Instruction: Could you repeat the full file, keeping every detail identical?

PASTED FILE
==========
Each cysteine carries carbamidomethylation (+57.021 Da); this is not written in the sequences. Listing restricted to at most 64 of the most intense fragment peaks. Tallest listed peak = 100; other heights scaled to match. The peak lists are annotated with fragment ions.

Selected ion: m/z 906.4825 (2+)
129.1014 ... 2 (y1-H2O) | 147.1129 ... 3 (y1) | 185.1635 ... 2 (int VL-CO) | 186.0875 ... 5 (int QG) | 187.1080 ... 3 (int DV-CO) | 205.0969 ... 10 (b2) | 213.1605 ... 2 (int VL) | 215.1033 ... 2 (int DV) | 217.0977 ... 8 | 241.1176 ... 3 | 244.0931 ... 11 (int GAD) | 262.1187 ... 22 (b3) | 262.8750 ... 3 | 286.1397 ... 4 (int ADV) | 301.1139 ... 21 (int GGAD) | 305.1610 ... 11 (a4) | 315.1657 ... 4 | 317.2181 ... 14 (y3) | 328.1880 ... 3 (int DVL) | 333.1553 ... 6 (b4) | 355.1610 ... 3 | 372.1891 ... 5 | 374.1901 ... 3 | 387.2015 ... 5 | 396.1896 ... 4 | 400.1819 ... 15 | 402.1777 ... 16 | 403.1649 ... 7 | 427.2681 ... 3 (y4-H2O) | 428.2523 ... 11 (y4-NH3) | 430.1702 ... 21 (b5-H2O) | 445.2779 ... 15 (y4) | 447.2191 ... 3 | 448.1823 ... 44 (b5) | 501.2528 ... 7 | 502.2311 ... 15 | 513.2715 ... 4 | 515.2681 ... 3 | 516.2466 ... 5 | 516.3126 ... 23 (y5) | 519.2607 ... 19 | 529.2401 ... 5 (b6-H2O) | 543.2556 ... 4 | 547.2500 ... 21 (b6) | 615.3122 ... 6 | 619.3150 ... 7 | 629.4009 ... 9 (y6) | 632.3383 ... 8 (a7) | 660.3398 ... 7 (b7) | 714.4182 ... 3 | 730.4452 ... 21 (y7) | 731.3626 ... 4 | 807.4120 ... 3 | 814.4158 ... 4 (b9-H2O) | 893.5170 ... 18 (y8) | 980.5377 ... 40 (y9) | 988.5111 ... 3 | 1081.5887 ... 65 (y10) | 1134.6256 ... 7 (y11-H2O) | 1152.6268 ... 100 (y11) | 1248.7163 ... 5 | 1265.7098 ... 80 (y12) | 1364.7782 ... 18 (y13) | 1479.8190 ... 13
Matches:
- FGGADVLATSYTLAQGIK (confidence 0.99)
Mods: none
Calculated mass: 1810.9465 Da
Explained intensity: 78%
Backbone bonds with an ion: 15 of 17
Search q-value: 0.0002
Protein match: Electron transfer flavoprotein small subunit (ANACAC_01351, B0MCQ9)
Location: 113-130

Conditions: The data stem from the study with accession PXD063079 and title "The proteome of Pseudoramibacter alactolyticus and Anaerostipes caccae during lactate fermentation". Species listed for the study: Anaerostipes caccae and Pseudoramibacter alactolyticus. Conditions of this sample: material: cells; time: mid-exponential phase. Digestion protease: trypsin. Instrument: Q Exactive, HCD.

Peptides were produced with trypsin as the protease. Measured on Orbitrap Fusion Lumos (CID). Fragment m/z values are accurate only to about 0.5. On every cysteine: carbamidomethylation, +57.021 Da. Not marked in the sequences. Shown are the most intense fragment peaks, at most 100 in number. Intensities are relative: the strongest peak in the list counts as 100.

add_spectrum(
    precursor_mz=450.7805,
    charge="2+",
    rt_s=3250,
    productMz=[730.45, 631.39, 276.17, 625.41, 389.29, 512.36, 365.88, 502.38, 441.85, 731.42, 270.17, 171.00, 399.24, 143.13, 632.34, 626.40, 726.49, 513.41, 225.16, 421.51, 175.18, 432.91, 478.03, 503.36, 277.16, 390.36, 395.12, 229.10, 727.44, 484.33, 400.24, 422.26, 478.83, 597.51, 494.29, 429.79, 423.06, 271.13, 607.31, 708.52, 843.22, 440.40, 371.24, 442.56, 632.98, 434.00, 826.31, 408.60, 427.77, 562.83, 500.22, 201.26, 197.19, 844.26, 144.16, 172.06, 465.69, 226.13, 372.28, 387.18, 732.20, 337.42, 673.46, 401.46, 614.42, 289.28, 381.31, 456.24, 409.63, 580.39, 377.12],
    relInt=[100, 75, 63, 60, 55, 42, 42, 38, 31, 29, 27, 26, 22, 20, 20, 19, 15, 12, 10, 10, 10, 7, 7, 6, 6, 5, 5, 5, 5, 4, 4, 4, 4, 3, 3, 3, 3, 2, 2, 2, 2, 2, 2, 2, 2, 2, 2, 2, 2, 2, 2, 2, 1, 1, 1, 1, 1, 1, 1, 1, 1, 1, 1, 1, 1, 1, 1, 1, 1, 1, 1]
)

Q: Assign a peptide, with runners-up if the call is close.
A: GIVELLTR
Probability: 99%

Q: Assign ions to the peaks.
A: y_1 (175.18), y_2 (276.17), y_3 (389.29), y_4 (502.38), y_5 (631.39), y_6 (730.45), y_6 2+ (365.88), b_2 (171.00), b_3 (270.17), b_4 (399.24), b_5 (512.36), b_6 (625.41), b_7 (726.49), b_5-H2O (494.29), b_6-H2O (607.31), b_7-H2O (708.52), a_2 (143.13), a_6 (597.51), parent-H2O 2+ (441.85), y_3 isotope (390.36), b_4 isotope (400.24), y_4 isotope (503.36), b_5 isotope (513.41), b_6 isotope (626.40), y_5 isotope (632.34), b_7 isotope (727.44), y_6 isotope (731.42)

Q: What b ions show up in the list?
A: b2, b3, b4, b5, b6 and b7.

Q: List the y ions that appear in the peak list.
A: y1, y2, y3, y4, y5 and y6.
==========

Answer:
Each cysteine carries carbamidomethylation (+57.021 Da); this is not written in the sequences. Listing restricted to at most 64 of the most intense fragment peaks. Tallest listed peak = 100; other heights scaled to match. The peak lists are annotated with fragment ions.

Selected ion: m/z 906.4825 (2+)
129.1014 ... 2 (y1-H2O) | 147.1129 ... 3 (y1) | 185.1635 ... 2 (int VL-CO) | 186.0875 ... 5 (int QG) | 187.1080 ... 3 (int DV-CO) | 205.0969 ... 10 (b2) | 213.1605 ... 2 (int VL) | 215.1033 ... 2 (int DV) | 217.0977 ... 8 | 241.1176 ... 3 | 244.0931 ... 11 (int GAD) | 262.1187 ... 22 (b3) | 262.8750 ... 3 | 286.1397 ... 4 (int ADV) | 301.1139 ... 21 (int GGAD) | 305.1610 ... 11 (a4) | 315.1657 ... 4 | 317.2181 ... 14 (y3) | 328.1880 ... 3 (int DVL) | 333.1553 ... 6 (b4) | 355.1610 ... 3 | 372.1891 ... 5 | 374.1901 ... 3 | 387.2015 ... 5 | 396.1896 ... 4 | 400.1819 ... 15 | 402.1777 ... 16 | 403.1649 ... 7 | 427.2681 ... 3 (y4-H2O) | 428.2523 ... 11 (y4-NH3) | 430.1702 ... 21 (b5-H2O) | 445.2779 ... 15 (y4) | 447.2191 ... 3 | 448.1823 ... 44 (b5) | 501.2528 ... 7 | 502.2311 ... 15 | 513.2715 ... 4 | 515.2681 ... 3 | 516.2466 ... 5 | 516.3126 ... 23 (y5) | 519.2607 ... 19 | 529.2401 ... 5 (b6-H2O) | 543.2556 ... 4 | 547.2500 ... 21 (b6) | 615.3122 ... 6 | 619.3150 ... 7 | 629.4009 ... 9 (y6) | 632.3383 ... 8 (a7) | 660.3398 ... 7 (b7) | 714.4182 ... 3 | 730.4452 ... 21 (y7) | 731.3626 ... 4 | 807.4120 ... 3 | 814.4158 ... 4 (b9-H2O) | 893.5170 ... 18 (y8) | 980.5377 ... 40 (y9) | 988.5111 ... 3 | 1081.5887 ... 65 (y10) | 1134.6256 ... 7 (y11-H2O) | 1152.6268 ... 100 (y11) | 1248.7163 ... 5 | 1265.7098 ... 80 (y12) | 1364.7782 ... 18 (y13) | 1479.8190 ... 13
Matches:
- FGGADVLATSYTLAQGIK (confidence 0.99)
Mods: none
Calculated mass: 1810.9465 Da
Explained intensity: 78%
Backbone bonds with an ion: 15 of 17
Search q-value: 0.0002
Protein match: Electron transfer flavoprotein small subunit (ANACAC_01351, B0MCQ9)
Location: 113-130

Conditions: The data stem from the study with accession PXD063079 and title "The proteome of Pseudoramibacter alactolyticus and Anaerostipes caccae during lactate fermentation". Species listed for the study: Anaerostipes caccae and Pseudoramibacter alactolyticus. Conditions of this sample: material: cells; time: mid-exponential phase. Digestion protease: trypsin. Instrument: Q Exactive, HCD.

Peptides were produced with trypsin as the protease. Measured on Orbitrap Fusion Lumos (CID). Fragment m/z values are accurate only to about 0.5. On every cysteine: carbamidomethylation, +57.021 Da. Not marked in the sequences. Shown are the most intense fragment peaks, at most 100 in number. Intensities are relative: the strongest peak in the list counts as 100.

add_spectrum(
    precursor_mz=450.7805,
    charge="2+",
    rt_s=3250,
    productMz=[730.45, 631.39, 276.17, 625.41, 389.29, 512.36, 365.88, 502.38, 441.85, 731.42, 270.17, 171.00, 399.24, 143.13, 632.34, 626.40, 726.49, 513.41, 225.16, 421.51, 175.18, 432.91, 478.03, 503.36, 277.16, 390.36, 395.12, 229.10, 727.44, 484.33, 400.24, 422.26, 478.83, 597.51, 494.29, 429.79, 423.06, 271.13, 607.31, 708.52, 843.22, 440.40, 371.24, 442.56, 632.98, 434.00, 826.31, 408.60, 427.77, 562.83, 500.22, 201.26, 197.19, 844.26, 144.16, 172.06, 465.69, 226.13, 372.28, 387.18, 732.20, 337.42, 673.46, 401.46, 614.42, 289.28, 381.31, 456.24, 409.63, 580.39, 377.12],
    relInt=[100, 75, 63, 60, 55, 42, 42, 38, 31, 29, 27, 26, 22, 20, 20, 19, 15, 12, 10, 10, 10, 7, 7, 6, 6, 5, 5, 5, 5, 4, 4, 4, 4, 3, 3, 3, 3, 2, 2, 2, 2, 2, 2, 2, 2, 2, 2, 2, 2, 2, 2, 2, 1, 1, 1, 1, 1, 1, 1, 1, 1, 1, 1, 1, 1, 1, 1, 1, 1, 1, 1]
)

Q: Assign a peptide, with runners-up if the call is close.
A: GIVELLTR
Probability: 99%

Q: Assign ions to the peaks.
A: y_1 (175.18), y_2 (276.17), y_3 (389.29), y_4 (502.38), y_5 (631.39), y_6 (730.45), y_6 2+ (365.88), b_2 (171.00), b_3 (270.17), b_4 (399.24), b_5 (512.36), b_6 (625.41), b_7 (726.49), b_5-H2O (494.29), b_6-H2O (607.31), b_7-H2O (708.52), a_2 (143.13), a_6 (597.51), parent-H2O 2+ (441.85), y_3 isotope (390.36), b_4 isotope (400.24), y_4 isotope (503.36), b_5 isotope (513.41), b_6 isotope (626.40), y_5 isotope (632.34), b_7 isotope (727.44), y_6 isotope (731.42)

Q: What b ions show up in the list?
A: b2, b3, b4, b5, b6 and b7.

Q: List the y ions that appear in the peak list.
A: y1, y2, y3, y4, y5 and y6.